Wednesday, February 1, 2012
The Land of the Living :: Volume II
Within the week of the sale, we were out with our realtor. We'd always felt drawn to Goshen, but we didn't really know why. So she took us around. In one afternoon, we toured four beautiful homes with hardwood floors and wrap-around porches. We rumbled down the cutest brick street in town and the yards all looked so tidy and fenced. Inside, I could imagine the possibilities. The moldings were thick and the windows were charming. There was a butler's pantry. Our would-be neighbors were college professors and bankers. It was walking distance to the coolest coffee shop around.
We drove away from the last showing in the rain and I felt hollow inside. Cory's first pick was my last, and vise versa. For the first time in our history, we weren't meeting right in the middle, together.
But mostly, it just didn't feel right. That's my surest indicator, my trusty "feels right" gauge. It didn't seem to me that we sold everything we loved best to move to a manicured back yard on a brick street.
A few rainy blocks down, I saw the most gorgeous home. Kelly green, to boot. It was for sale. How the heck did we miss it? I didn't even notice the rumbling sound of brick under my wheels.
There was a sign for La Casa in the yard. I knew only enough to know that it was "a program" and that we probably didn't qualify. But we called anyway and learned two important facts. 1) We did qualify (most people do) and 2) The green house was already sale-pending.
I went to dinner with a friend and Cory sent me antsy texts that we were "on to something". La Casa had just landed on our radar. We felt a rush of breeze as the curtain pulled back a little.
It turns out, the green house was an anomaly. It was displaced. Most of the La Casa homes were over on the other side of the tracks. That felt right, somehow. Peace swept down and settled around the cracks and we hoped hard that night that things would make even more sense in the morning.
Silas and I followed the directions under gray skies and the further we drove, the more real it got. It wrestled with what I knew was true - that we were headed to a neighborhood that would never be in a magazine, or even the town paper. I kept driving north, resisting the urge to turn it around and drive back to the shiny hardwoods. Maybe we were wrong all along and that's where we were supposed to be. Maybe I was just in a bad mood yesterday.
The houses on the block were mostly vacant, crumbling down to the foundations, windows busted out. There were two La Casa homes, one a new-build and one a remodel. Both were nice. Neither had a yard. How do you raise kids without a yard? That may have been when I started to cry. I can't remember now.
Here's the thing I need you to know: It's not about the neighborhood, really. It could be so much worse. It could be a whole lot better. It's not inner city. It ain't the Projects. It's not about the broken glass or the trees. What it's about is the fear. It's about fear of letting go, fear of trying something new, fear of people not understanding, fear that maybe we're altogether wrong. It's fear that your good kids might be good because of all the room and the air and the public school Bible class on Tuesdays. It's fear that the neighbors won't like you and your old friends might forget you.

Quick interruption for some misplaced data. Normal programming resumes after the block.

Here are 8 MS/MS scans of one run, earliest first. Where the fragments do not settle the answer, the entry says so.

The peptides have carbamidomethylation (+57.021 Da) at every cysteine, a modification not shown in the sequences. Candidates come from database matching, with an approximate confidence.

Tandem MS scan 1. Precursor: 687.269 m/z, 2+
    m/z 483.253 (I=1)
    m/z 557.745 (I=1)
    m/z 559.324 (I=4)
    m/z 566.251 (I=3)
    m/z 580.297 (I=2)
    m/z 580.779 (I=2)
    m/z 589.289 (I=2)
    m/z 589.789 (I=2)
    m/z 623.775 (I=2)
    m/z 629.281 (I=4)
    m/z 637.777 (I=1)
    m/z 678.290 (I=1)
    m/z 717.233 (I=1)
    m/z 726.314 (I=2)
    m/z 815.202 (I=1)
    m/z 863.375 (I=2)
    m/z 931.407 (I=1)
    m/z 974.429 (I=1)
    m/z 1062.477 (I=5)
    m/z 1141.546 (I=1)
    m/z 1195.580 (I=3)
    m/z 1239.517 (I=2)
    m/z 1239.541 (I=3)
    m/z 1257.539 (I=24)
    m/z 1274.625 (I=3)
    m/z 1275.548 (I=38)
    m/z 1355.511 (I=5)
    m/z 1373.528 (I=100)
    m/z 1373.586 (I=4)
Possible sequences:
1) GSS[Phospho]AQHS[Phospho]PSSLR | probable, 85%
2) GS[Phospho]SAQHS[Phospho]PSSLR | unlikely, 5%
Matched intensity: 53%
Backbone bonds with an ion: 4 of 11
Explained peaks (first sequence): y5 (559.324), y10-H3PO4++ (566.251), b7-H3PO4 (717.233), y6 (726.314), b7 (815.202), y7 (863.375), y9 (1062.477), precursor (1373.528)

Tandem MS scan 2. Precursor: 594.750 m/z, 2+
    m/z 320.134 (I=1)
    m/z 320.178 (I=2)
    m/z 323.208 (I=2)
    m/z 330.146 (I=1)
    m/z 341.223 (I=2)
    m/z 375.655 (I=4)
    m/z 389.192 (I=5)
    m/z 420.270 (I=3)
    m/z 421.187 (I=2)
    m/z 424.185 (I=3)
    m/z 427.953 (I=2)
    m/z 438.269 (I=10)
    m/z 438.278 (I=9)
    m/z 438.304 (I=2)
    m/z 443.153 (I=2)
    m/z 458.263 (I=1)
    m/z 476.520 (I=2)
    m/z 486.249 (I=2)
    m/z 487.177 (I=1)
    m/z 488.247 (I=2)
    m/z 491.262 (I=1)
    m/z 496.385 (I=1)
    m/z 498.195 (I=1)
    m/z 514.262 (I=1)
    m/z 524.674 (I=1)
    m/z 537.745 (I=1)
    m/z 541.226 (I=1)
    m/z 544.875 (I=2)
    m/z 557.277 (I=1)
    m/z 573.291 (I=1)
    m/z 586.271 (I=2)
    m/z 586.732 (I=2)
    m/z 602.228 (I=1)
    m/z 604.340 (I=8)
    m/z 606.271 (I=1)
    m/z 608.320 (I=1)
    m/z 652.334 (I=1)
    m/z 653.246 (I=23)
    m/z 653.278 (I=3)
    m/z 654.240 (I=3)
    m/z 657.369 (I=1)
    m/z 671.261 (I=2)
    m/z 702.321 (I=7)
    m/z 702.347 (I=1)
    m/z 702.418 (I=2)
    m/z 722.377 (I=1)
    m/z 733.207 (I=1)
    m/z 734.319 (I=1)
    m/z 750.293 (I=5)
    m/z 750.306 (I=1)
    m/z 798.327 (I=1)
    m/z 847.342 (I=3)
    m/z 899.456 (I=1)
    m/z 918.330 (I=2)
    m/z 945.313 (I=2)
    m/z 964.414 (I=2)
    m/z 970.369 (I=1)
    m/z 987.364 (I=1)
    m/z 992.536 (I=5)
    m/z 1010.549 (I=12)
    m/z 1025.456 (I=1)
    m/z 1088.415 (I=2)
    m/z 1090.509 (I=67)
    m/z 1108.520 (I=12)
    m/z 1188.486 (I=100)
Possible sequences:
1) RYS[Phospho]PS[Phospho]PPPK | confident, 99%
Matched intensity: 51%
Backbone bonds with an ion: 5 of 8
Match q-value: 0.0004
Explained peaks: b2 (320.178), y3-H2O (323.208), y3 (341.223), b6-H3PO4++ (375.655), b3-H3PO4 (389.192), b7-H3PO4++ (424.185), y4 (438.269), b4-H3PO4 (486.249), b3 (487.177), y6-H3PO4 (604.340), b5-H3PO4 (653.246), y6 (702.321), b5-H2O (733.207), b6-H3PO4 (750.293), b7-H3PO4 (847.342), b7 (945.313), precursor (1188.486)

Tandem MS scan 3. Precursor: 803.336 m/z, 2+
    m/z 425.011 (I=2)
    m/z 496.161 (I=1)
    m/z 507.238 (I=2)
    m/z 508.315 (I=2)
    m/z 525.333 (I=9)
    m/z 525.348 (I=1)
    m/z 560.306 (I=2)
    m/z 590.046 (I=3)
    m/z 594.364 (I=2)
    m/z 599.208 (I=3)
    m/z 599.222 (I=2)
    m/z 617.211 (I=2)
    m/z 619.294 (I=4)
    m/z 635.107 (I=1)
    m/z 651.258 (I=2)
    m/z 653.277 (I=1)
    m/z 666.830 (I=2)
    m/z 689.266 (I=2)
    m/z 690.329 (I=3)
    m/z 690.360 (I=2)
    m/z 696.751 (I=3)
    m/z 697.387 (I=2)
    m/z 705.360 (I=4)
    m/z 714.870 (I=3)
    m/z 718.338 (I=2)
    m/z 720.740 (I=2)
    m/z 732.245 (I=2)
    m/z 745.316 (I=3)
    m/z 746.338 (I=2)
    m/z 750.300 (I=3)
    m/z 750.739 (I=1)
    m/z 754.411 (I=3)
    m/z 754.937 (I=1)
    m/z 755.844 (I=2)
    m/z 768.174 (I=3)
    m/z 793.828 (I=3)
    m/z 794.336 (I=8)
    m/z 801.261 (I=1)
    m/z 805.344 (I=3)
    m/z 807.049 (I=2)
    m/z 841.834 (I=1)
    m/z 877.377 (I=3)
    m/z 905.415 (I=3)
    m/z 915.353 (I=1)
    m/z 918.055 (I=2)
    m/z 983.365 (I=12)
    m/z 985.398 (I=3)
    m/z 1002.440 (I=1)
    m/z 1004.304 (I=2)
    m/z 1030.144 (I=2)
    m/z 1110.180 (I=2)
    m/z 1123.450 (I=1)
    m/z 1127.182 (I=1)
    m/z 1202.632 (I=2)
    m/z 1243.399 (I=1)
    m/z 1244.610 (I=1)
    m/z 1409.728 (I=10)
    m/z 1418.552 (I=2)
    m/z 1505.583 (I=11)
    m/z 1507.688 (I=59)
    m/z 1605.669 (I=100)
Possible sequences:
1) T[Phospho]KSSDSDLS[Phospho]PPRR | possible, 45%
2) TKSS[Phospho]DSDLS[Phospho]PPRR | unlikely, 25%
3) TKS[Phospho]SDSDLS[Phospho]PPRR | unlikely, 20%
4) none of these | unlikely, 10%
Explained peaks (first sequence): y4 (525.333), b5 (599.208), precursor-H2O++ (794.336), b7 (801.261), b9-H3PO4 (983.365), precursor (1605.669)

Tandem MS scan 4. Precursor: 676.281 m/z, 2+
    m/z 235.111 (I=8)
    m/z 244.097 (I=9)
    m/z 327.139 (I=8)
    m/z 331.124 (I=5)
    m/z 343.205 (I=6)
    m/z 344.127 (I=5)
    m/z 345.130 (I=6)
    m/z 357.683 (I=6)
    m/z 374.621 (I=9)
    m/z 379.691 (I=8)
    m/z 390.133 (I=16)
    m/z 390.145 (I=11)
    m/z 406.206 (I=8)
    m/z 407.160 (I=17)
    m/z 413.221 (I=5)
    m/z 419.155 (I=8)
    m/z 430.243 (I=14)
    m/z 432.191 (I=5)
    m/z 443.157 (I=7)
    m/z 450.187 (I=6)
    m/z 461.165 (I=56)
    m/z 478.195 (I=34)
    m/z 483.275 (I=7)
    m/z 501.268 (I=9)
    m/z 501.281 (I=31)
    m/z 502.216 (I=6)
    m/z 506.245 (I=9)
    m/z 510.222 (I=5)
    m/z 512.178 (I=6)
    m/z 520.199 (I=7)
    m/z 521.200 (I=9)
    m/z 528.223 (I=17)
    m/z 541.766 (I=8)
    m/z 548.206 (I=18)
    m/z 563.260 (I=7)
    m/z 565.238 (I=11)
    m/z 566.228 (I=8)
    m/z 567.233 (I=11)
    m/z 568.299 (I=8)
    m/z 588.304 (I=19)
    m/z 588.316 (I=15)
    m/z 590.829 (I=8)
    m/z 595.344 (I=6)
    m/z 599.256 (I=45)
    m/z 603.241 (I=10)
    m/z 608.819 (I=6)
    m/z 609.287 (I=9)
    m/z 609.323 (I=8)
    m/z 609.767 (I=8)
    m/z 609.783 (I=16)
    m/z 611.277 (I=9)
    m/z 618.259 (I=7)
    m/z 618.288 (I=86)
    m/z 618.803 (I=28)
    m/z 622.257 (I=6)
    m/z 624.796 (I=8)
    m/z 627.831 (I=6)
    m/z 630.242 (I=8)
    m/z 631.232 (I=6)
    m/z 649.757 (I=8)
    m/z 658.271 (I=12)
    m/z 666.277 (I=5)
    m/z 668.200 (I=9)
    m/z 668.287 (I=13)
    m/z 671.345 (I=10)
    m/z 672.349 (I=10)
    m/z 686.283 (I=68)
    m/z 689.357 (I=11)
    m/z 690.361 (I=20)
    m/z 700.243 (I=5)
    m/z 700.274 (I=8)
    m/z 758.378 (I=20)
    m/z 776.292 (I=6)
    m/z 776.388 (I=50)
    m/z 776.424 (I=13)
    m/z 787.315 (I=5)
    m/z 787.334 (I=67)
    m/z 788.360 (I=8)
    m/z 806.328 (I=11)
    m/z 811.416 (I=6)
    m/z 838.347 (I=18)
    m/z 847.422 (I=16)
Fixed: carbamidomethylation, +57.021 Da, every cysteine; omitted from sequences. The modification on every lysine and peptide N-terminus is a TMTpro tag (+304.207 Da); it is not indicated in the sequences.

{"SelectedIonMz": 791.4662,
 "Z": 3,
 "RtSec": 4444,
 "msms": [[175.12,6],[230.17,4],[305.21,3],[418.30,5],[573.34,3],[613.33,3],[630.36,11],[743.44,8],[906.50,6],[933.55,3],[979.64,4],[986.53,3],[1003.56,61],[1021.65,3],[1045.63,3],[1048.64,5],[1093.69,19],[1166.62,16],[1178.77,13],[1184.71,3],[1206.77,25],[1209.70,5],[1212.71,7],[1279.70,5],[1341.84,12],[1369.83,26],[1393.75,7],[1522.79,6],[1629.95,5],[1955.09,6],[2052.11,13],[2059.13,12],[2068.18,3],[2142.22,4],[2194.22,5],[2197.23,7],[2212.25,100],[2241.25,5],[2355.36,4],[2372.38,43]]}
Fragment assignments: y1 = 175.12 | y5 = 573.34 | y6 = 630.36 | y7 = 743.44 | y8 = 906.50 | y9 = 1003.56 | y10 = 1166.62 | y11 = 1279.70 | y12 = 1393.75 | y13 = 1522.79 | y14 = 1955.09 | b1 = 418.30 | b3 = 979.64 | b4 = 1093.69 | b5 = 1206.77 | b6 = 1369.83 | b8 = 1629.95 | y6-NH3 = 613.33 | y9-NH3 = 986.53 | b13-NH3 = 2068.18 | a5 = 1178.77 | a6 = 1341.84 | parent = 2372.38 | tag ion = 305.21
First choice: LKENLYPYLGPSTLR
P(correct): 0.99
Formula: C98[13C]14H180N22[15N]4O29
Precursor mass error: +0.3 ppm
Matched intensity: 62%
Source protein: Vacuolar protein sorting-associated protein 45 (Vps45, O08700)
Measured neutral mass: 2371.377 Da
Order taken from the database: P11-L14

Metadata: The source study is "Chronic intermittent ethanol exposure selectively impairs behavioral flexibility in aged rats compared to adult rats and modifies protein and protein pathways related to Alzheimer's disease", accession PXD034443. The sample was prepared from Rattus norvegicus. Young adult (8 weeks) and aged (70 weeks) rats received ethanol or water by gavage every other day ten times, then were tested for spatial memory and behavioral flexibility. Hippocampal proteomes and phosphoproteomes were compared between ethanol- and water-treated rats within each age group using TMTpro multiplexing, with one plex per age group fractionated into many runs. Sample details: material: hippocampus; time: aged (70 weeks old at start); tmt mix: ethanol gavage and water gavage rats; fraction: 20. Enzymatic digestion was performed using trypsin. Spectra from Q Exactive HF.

That fear creeps up on its own. It doesn't need an invitation. It can take something a little unsettling and turn it into a nightmare. I hear what many of you are saying, that it's not so bad after all, and I understand.
But what I also know is that when I stood on acre 6 with all of my flowers and the orchard and the swing-set and the barns, when I cooked in the kitchen we built ourselves, I knew that I never wanted to be anywhere else. I knew I had been blessed with a dream and I could never have imagined handing it back over and walking away, down a street with no lamp-posts, without a clear idea of why.
We're not going to start a ministry. We have no immediate plans to round up a Bible study or canvass the neighborhood. We aren't going there to rescue our neighbors or teach them a particular truth.
We're just going. We're going to live among them, be their neighbors and let them be ours. That's the beginning and end of the story. It's a short read.
So maybe that's the biggest thing I've learned so far, that it's not about the why or the where. It's about the Yes. It's about not wanting to walk around slightly ill from the knowing that we didn't go when we were supposed to. It's about kicking fear in the teeth and shrugging off the nay-sayers like a bad sweater.
This thing that we're doing? It doesn't make a whole lot of sense tonight just like it didn't back on that September morning when I called Cory and told him I just couldn't do it, I couldn't live without a yard. (I'm not sure what I would have used as a scapegoat in the presence of yards, but I know I would have come up with something.)
I drove out of the neighborhood then all the way out of town. I took us back to that one place that felt safe and I tried to forget that its days were numbered. We were back to square one and time was running out, but I was confident that God had something for us. It was just a matter of finding it.